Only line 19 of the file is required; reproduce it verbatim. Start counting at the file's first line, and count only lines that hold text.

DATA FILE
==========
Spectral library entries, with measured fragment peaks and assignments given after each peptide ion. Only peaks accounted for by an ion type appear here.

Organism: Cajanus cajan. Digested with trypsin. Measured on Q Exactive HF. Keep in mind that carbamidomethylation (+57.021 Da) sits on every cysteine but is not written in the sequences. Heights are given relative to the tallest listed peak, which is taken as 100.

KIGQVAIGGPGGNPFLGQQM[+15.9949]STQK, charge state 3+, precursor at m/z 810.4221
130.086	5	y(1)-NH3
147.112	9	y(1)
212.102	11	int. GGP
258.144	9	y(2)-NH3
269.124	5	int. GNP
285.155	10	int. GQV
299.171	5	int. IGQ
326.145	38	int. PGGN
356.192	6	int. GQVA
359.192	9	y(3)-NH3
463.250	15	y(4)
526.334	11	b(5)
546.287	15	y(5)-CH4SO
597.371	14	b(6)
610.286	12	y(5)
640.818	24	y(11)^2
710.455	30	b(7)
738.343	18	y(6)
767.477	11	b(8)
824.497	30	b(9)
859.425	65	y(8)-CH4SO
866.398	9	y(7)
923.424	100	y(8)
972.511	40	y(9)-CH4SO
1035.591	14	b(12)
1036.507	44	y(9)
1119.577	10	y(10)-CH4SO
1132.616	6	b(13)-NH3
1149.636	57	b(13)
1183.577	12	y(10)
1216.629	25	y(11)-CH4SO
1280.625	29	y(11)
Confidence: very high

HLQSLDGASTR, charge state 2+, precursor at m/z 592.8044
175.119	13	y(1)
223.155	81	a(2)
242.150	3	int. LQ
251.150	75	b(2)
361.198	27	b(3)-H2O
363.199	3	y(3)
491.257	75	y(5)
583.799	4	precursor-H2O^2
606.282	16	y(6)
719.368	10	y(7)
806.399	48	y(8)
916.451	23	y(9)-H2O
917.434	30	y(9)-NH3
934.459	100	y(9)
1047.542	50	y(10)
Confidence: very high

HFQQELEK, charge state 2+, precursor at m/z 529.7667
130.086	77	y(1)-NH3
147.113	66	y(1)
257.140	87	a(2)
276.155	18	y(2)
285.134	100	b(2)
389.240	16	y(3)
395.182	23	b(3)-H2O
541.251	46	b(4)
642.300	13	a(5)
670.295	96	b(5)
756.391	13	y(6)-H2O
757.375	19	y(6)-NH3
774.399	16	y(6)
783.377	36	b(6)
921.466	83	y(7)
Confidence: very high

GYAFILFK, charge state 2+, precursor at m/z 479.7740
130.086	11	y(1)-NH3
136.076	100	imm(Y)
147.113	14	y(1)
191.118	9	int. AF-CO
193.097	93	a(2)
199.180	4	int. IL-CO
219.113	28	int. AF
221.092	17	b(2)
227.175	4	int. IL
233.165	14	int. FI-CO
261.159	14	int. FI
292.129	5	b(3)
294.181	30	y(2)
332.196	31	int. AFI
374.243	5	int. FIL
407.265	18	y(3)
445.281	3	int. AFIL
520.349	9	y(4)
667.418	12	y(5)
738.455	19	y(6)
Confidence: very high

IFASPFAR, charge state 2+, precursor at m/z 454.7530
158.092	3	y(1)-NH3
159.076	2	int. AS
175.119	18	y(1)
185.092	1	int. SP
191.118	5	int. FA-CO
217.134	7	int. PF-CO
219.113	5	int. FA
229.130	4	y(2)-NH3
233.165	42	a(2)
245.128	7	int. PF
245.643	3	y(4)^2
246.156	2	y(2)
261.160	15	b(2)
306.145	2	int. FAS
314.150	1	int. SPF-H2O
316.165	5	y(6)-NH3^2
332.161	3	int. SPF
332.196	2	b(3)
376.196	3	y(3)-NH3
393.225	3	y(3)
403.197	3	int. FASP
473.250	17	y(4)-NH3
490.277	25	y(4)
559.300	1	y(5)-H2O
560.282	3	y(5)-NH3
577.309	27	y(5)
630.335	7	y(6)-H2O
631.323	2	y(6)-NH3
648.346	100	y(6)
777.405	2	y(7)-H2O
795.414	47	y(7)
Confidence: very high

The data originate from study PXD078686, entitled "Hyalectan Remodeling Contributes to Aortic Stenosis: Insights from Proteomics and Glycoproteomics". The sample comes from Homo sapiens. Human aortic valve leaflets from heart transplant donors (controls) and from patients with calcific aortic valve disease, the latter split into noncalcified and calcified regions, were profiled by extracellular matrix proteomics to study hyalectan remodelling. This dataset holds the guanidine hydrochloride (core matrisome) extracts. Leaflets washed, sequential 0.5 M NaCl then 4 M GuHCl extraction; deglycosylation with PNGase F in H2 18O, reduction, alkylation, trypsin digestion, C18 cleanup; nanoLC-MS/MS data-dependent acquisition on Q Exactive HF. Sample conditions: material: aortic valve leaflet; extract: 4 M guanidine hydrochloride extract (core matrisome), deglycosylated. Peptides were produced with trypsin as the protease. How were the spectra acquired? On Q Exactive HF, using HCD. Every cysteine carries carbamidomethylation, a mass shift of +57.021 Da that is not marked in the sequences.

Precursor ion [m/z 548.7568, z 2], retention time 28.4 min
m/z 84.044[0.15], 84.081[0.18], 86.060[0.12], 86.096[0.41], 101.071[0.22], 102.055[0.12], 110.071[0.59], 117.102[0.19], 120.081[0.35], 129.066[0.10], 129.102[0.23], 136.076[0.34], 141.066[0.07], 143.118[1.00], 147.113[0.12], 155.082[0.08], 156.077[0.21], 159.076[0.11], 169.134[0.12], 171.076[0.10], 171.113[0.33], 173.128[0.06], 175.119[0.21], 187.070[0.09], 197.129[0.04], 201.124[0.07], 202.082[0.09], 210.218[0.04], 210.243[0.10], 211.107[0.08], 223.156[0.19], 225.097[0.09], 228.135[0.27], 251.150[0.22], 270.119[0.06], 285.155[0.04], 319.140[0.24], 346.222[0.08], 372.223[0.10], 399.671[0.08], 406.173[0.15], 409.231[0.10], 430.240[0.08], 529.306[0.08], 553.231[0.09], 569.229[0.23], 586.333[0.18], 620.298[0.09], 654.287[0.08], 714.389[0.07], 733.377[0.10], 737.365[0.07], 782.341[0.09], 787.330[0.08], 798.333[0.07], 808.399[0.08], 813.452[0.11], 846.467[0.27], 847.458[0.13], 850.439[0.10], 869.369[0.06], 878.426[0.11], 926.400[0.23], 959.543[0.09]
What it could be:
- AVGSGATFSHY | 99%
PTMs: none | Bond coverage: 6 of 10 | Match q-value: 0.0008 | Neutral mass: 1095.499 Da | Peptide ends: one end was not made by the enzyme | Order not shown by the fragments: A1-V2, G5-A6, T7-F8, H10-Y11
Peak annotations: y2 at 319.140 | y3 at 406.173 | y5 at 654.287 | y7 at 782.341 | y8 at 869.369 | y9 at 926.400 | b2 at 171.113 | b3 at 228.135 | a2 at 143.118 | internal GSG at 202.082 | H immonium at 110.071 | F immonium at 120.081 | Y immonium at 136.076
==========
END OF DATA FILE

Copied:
640.818	24	y(11)^2